|Story||Photos / Slideshow||Map||GPX||Profile|
My nine-day desert roadtrip wasn't exactly that. It was really a 3-day volleyball tournament in Las Vegas that I happen to surround with three days before and another three days after, my "travel days" while my wife and daughter flew in and out of Sin City. I picked them up at the airport the day prior, drove them to the hotel, to the VB venue and various shopping stops to get things that had been forgotten and watched more estrogen-fueled VB than one man is legally allowed to before Cruel and Unusual Punishment laws come into effect. Ok, it's not all that bad, but only because my daughter is actually playing and one can't help but root for one's gene pool to win. I really feel sorry for those parents that come all this way, only to see their daughter get no play time.
Anyway, it was somewhat difficult to be in Las Vegas and not getting to do what most sane people come to Vegas for - hiking and climbing. With so many fabulous mountains surrounding the glitzy urban cesspool, one can't help but be drawn to them. While I wait in line to use a port-a-potty outside the World Market Center where the games are played, the snowy summits of Mt. Charleston wink at me in the distance. The fantastically colored Red Rocks are closer yet and even more alluring. I drove some folks back to the hotel after the last match and sat around the hotel room with my daughter until she had to run off and join her teammates for dinner around 4p. I could stand it no longer and set out in search of some small mountain to climb. Lone Mountain fit the bill nicely. Located in the NW corner of the suburban sprawl, development has encroached upon this standalone summit on all sides, but left the mountain alone for the most part. My semi-random driving took a wrong turn down Las Vegas Blvd and the heart of The Strip, costing me a 20min delay to go a single mile, subjecting me to the mass of humanity on foot and in their steel chariots, horns blaring, people yelling, lights flashing and hotel-casinos soaring to dizzying heights on either side. In another mood I might have just taken it all in as one of life's unusual experiences, but I was on a mission to get somewhere completely different and thought I was in hell. Or close to it.
It was nearly 5p by the time I reached the east side of Lone Mtn where a fairly new community park abuts it. So new, in fact, that they had fences separating the park from the mountain - it seems portions of the park were still under construction and they didn't want people to go through it. But I could see people on the other side of the fences, others at the summit 700ft above, I just wasn't sure how one accesses it. A man at the park with his family guessed my intentions and offered all sorts of advice about where to drive to get around the fences. It seemed overly complicated. Then his wife said, "We saw some people just go over the fences." I thanked him for his time and simply went over the fences myself. I didn't really mind driving a little further, but I had been intrigued by the route straight up the East Side, probably the quickest way to the top (I'm told a trail winds its way to the top from the other side, but I wasn't really interested in that. The mountain is primarily limestone and has excellent rock which makes for a very fine scramble. I took but 15min to climb to the top where I found about a dozen folks hanging around enjoying a marvelous sunset. The sun had set over the city below when I arrived, but was still casting a light glow on Frenchman Mtn on the far east side, 20mi away. Another 15min saw me back to the park below, just as the high clouds above were fading from pink to purple to gray. A very short outing indeed (I spent twice as much time driving back and forth) and not a place to go for solitude from the Las Vegas denizens, but well worth the effort, if just to feel the grip of sharp limestone under one's boots...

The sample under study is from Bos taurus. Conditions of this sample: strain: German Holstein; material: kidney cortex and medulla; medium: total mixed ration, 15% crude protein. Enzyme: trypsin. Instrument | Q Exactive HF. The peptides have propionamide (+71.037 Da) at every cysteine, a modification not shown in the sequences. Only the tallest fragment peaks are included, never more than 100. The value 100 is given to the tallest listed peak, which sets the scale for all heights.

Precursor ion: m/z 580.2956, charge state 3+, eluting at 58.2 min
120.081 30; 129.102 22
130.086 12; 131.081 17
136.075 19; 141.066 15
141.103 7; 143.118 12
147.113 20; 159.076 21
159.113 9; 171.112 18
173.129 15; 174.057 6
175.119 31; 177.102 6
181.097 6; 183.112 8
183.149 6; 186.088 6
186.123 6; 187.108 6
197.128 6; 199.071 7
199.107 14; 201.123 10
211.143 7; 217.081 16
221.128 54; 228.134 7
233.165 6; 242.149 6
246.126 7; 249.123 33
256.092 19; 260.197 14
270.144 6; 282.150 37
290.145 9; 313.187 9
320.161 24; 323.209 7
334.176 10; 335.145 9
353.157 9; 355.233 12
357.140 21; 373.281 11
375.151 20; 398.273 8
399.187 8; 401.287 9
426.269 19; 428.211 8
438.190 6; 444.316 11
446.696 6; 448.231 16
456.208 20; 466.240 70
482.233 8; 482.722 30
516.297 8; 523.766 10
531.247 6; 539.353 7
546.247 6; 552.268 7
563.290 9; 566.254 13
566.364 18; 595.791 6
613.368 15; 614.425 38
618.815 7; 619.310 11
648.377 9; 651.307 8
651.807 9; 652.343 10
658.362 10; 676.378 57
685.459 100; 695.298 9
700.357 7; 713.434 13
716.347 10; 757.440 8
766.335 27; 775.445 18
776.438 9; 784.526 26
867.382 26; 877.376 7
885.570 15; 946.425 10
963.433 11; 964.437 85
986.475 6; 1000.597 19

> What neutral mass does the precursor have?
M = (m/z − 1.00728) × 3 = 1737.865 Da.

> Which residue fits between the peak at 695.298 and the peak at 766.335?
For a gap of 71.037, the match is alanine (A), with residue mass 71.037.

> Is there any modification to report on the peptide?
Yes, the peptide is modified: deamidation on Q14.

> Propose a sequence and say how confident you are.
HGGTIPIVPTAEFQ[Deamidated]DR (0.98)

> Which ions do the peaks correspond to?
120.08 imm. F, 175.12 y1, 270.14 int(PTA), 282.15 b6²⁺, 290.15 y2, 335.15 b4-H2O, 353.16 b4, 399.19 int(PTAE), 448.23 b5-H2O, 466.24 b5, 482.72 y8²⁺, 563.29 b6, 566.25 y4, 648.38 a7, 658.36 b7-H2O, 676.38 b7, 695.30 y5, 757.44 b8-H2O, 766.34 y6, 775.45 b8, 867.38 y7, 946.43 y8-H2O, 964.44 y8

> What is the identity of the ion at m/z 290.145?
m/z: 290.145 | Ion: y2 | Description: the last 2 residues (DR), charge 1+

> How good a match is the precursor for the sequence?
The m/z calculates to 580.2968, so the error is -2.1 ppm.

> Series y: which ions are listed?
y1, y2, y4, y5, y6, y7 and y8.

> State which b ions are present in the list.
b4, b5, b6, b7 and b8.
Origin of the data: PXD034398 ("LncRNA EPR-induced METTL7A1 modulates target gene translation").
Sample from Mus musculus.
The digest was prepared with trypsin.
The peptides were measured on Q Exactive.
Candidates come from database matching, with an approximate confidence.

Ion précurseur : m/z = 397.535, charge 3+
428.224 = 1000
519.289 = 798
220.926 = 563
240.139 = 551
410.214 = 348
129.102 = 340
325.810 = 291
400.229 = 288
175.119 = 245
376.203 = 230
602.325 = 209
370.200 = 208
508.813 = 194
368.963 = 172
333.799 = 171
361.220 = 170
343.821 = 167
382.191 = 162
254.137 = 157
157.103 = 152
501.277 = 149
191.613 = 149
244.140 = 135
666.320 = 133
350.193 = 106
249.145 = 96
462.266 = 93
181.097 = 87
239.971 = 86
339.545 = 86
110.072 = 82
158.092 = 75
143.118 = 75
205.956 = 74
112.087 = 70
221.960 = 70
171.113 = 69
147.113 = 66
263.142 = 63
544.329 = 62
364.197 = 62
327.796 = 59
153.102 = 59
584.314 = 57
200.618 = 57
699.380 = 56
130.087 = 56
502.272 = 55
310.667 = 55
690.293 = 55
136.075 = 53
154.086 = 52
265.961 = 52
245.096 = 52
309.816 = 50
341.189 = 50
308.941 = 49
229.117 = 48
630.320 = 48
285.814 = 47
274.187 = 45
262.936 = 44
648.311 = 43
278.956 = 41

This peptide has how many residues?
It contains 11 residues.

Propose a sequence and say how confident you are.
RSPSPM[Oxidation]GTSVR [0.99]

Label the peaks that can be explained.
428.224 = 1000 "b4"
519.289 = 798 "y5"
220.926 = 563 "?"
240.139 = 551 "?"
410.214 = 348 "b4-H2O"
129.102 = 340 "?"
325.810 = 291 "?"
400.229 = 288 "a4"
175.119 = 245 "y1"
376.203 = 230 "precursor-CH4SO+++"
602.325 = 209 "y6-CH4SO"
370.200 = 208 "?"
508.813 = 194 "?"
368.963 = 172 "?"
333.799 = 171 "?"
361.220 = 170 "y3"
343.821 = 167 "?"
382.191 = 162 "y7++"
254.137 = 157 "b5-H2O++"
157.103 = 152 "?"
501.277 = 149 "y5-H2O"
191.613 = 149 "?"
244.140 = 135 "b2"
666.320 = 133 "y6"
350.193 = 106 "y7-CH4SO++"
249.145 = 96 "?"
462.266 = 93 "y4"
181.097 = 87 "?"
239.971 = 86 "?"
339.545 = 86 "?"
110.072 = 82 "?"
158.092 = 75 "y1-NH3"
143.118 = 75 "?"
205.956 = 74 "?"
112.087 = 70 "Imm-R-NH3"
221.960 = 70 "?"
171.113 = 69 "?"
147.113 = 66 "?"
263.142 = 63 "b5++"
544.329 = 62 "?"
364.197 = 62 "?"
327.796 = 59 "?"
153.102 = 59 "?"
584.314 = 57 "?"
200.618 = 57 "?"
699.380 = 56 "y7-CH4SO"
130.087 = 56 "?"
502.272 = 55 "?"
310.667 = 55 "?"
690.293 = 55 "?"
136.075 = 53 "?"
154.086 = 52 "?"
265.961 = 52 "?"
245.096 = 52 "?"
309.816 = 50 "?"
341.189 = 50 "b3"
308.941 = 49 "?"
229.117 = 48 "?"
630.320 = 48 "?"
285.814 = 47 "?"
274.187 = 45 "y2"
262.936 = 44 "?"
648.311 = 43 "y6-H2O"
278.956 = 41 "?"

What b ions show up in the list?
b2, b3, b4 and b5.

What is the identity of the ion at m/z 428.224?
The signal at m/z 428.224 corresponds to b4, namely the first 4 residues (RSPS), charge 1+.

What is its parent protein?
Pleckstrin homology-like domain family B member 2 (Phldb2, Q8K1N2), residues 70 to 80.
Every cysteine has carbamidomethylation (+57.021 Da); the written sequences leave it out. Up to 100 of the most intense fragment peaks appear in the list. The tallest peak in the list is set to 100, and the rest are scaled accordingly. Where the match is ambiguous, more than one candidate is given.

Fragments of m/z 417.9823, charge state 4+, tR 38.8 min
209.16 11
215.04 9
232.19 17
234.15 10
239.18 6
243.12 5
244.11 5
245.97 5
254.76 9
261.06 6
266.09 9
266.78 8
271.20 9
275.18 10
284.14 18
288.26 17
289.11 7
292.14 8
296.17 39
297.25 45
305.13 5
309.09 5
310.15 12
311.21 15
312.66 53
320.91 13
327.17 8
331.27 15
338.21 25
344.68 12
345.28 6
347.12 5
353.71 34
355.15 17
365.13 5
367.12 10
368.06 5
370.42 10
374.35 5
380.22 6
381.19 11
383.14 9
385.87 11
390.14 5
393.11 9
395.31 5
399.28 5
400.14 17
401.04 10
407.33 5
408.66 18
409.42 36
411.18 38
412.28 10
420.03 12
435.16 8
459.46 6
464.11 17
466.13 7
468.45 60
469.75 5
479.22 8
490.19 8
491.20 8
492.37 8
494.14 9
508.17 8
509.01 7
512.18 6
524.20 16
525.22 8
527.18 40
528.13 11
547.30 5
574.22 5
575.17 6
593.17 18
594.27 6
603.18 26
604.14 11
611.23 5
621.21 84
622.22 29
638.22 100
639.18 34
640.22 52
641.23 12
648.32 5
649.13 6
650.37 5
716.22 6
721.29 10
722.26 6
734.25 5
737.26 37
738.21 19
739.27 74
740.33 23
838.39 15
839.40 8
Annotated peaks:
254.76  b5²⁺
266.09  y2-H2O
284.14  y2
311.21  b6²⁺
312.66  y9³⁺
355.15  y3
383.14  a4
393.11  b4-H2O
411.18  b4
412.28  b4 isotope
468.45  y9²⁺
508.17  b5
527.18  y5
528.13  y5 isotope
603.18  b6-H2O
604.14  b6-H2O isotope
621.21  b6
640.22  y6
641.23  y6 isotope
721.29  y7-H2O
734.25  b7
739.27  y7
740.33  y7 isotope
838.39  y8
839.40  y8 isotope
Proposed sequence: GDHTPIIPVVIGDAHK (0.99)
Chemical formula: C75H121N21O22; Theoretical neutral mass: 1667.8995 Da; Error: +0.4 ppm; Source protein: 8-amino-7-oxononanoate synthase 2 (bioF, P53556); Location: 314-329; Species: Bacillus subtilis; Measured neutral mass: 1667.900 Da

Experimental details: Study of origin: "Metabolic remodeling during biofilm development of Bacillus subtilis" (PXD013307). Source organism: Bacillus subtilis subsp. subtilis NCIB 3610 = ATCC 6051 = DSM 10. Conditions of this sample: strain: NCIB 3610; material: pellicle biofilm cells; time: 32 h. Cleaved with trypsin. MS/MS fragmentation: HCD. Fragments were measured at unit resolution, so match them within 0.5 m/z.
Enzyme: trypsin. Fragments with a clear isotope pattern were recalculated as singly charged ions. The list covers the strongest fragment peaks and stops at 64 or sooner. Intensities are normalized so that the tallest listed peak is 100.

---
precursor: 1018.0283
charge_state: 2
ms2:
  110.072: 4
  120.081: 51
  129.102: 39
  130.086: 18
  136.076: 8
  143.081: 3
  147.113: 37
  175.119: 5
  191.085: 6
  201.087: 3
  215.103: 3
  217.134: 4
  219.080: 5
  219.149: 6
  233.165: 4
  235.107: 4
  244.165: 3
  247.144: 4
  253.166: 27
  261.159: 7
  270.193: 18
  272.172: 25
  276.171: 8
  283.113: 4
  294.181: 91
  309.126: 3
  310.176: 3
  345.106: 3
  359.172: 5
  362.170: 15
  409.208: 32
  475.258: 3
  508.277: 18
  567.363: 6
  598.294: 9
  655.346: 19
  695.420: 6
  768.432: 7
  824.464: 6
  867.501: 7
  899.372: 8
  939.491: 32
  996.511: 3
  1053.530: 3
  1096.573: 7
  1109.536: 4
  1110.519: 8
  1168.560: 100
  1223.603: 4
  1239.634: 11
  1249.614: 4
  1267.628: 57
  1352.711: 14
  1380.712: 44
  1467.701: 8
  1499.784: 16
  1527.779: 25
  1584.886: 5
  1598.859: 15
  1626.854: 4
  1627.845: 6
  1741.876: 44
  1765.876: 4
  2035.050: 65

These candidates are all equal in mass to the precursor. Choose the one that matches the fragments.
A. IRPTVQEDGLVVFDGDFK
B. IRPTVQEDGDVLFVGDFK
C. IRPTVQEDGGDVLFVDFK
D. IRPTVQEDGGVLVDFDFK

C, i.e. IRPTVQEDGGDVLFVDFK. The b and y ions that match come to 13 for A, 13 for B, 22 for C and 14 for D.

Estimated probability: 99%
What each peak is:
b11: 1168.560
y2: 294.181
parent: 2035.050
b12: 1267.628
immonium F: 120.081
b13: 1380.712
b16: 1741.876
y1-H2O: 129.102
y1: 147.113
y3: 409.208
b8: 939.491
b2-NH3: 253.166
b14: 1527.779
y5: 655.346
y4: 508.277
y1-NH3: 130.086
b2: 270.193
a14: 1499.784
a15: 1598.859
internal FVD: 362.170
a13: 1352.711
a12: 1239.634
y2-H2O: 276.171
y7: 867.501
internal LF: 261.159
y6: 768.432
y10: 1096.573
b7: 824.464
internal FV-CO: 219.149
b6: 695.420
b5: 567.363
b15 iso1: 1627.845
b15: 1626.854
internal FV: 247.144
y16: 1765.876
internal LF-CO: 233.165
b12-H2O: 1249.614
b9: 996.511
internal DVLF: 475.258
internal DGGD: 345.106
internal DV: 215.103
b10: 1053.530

For more information see these SummitPost pages: Lone Mountain
This page last updated: Tue Feb 16 20:30:23 2016
For corrections or comments, please send feedback to: email@example.com